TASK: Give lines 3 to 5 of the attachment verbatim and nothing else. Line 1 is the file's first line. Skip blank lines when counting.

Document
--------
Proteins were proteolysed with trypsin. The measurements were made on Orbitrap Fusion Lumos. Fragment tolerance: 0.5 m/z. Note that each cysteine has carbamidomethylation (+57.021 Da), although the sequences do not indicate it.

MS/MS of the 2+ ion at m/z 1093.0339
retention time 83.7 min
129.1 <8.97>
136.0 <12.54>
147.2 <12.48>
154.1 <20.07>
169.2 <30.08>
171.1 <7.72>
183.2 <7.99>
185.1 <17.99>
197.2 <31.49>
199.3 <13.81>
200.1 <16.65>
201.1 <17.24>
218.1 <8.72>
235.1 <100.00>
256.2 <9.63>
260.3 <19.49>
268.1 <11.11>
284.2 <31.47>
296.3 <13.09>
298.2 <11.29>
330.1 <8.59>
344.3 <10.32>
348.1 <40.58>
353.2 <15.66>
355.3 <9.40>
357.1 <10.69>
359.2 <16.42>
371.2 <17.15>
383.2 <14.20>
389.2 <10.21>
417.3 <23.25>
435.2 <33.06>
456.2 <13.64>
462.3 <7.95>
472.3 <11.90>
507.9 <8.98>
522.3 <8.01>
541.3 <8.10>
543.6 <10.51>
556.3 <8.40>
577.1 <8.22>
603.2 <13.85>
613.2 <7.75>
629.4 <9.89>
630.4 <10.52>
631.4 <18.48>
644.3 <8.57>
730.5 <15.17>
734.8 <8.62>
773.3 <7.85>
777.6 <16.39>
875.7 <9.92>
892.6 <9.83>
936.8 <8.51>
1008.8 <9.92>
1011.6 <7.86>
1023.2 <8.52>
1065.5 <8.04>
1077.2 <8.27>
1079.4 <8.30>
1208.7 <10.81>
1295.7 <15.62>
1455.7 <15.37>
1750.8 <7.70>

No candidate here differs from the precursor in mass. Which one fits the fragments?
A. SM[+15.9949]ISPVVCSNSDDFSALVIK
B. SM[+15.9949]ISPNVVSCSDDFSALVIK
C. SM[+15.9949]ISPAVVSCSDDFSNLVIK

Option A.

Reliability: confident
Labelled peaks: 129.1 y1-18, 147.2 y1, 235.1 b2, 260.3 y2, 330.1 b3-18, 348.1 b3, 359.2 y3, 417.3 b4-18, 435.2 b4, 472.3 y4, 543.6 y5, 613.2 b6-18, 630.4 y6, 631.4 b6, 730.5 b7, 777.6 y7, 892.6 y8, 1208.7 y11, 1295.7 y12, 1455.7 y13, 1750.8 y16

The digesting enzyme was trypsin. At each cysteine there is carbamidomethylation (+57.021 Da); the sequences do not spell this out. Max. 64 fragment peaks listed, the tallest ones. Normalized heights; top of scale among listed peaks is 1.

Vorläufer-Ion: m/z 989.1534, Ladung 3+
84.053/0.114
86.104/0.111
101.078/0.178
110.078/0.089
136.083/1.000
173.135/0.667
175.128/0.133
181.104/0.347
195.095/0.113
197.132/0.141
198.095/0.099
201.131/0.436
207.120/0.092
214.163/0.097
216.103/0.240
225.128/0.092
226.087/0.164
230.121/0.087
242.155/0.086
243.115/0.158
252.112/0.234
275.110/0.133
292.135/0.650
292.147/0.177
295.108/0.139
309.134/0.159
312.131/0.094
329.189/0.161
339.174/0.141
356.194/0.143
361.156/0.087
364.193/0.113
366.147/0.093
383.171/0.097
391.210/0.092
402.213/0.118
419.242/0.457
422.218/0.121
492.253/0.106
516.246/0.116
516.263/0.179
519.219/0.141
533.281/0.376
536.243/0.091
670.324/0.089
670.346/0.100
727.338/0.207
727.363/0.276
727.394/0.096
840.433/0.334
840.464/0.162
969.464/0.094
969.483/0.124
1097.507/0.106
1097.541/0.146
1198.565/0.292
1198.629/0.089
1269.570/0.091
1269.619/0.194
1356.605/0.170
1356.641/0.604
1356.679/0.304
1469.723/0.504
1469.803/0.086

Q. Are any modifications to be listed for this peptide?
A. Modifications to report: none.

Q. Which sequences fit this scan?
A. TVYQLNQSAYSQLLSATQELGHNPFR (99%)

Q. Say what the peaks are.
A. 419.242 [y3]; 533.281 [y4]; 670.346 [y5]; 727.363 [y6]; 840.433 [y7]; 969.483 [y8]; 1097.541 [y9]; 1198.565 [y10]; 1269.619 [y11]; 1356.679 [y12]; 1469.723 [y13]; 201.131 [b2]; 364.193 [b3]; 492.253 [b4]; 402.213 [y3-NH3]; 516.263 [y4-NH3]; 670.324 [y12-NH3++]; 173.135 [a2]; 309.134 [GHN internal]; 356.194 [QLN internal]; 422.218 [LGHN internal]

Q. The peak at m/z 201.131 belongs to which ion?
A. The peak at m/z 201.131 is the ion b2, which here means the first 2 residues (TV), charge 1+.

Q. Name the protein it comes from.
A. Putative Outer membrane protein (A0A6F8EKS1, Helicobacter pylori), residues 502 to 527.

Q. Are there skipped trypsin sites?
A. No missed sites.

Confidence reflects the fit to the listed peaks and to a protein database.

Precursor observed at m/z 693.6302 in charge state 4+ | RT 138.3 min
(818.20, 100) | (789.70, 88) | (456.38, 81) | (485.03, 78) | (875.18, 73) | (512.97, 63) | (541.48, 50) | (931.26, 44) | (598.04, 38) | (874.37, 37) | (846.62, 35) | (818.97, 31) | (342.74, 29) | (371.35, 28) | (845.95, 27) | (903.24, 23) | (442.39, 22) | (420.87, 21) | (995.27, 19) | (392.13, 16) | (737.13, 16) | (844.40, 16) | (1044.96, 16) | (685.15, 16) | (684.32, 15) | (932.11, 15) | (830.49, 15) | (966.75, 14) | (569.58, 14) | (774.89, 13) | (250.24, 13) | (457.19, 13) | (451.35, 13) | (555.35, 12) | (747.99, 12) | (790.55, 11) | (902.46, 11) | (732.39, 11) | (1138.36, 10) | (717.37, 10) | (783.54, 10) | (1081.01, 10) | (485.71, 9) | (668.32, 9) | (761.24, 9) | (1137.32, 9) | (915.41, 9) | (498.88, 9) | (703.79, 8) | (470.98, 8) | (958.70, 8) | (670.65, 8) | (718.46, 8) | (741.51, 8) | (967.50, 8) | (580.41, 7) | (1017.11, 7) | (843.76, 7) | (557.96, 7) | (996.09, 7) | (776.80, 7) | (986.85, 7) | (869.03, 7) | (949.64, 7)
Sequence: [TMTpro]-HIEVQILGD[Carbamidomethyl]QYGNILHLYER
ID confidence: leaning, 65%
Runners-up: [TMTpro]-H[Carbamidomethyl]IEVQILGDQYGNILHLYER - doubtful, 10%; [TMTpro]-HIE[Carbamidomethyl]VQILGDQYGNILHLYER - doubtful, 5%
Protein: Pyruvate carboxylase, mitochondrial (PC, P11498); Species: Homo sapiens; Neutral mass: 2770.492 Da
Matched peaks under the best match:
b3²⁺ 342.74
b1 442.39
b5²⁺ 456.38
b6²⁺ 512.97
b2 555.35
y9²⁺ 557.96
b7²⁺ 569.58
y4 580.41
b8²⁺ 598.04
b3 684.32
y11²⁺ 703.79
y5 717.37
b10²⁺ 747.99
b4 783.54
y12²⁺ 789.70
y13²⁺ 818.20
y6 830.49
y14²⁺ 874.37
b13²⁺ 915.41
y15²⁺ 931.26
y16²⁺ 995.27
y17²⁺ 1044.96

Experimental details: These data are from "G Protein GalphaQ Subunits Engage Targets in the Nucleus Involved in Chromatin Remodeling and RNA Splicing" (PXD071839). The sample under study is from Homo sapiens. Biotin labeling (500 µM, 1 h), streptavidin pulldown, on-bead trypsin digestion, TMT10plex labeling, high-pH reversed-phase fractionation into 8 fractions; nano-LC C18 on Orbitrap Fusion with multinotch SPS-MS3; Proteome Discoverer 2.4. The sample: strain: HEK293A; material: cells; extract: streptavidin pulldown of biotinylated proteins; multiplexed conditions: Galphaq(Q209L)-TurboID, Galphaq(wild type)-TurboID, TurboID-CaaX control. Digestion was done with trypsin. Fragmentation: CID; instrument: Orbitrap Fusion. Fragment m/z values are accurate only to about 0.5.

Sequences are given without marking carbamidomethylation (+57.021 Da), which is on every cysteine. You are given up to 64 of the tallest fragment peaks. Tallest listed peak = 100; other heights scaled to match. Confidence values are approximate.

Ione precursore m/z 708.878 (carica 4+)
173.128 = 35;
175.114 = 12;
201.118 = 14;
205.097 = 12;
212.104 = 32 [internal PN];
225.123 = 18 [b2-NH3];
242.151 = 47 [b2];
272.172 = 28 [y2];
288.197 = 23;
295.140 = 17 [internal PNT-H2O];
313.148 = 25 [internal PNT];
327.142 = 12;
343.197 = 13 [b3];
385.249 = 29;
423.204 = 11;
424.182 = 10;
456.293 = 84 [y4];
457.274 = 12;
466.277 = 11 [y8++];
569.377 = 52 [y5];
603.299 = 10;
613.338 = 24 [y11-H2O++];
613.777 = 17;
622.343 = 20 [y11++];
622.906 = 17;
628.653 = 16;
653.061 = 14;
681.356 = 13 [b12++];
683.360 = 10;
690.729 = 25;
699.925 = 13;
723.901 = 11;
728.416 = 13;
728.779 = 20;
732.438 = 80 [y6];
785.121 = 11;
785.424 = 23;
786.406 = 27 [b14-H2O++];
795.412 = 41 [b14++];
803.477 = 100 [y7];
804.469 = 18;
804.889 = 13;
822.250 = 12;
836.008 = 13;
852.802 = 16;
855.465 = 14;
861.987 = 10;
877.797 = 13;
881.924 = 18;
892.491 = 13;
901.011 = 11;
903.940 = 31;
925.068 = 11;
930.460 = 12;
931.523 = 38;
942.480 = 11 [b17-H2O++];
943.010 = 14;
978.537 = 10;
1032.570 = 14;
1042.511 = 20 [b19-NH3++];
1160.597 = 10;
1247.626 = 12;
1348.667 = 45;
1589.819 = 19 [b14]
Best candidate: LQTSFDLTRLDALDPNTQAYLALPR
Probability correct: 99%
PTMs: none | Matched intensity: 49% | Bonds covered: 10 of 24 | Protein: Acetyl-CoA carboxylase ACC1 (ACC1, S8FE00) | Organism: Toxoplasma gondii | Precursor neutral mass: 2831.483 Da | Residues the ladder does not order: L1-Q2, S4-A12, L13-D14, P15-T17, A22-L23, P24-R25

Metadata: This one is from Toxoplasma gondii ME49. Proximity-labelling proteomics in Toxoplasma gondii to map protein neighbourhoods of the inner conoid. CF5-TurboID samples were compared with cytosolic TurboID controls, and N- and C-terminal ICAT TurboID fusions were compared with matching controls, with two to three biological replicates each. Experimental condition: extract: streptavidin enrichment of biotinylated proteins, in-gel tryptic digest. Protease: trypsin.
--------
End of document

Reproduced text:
retention time 83.7 min
129.1 <8.97>
136.0 <12.54>